Listeners, who work up to four hours a week, must establish enough of a rapport with callers to bring out as much credible information as they can without losing confidentiality or offering informal counseling.
"Listening in the way we train them to do is very, very challenging to many people," she says.
Some calls last 15 minutes. Others can take two hours.
Those new to the process work with a shift partner, a more experienced person who can recommend tips in case they feel overwhelmed.
Ms. Azoy says she and her fellow workers lend an ear when the listeners need to vent.
"I've been called at 3 in the morning by someone who had an awful call," says Ms. Azoy, who adds that no specific information is passed along in these after-call chats. They simply let volunteers blow off steam and explore better ways to handle future calls.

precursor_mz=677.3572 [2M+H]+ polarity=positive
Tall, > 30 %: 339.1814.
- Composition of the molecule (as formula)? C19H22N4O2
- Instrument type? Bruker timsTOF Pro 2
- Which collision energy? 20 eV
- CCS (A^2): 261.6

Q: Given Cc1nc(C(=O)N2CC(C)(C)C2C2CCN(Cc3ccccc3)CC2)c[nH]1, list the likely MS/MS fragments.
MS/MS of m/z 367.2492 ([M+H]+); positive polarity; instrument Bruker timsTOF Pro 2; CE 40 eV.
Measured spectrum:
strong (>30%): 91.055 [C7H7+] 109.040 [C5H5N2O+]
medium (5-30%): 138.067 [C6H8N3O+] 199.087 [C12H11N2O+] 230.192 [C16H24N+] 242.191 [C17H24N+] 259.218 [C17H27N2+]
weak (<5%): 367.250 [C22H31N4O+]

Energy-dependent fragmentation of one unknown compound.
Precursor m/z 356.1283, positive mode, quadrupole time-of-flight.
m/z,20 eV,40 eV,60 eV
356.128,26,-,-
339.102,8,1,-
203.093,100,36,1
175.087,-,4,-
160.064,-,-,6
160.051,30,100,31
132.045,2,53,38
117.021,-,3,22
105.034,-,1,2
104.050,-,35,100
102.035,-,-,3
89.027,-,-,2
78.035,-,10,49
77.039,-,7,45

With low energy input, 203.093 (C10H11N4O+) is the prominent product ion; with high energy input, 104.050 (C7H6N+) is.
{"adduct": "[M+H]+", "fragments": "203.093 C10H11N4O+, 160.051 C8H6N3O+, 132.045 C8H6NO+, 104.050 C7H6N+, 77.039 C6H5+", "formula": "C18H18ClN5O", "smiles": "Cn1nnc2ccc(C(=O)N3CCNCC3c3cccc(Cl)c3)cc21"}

Often, would-be volunteers have survived a crisis or two in their own lives, but Mr. Azoy insists they have a healthy perspective on their pasts before grappling with the difficult calls.
Arlene Krohmal, CrisisLink's executive director, understands that listening without offering advice is "counter-intuitive" to what we generally do in conversations with friends or families.
Yet, she says, the approach works.
"It's liberating to know how many people have the capacity to solve their own problems," Ms. Krohmal says.
Scott Berkowitz, president of the District-based RAINN, agrees that a counseling background is ideal but not crucial to working a crisis hot line.
"Some of the best ones we have are teachers, nurses, parents," Mr. Berkowitz says. "You have to have patience, empathy and kindness. The rest we can teach."
RAINN volunteers undergo 40 hours of training, dealing with topics such as sexual assault, counseling matters and the process involved in reporting such crimes.
Its trainers also rely heavily on role playing to sharpen the volunteers' budding skills.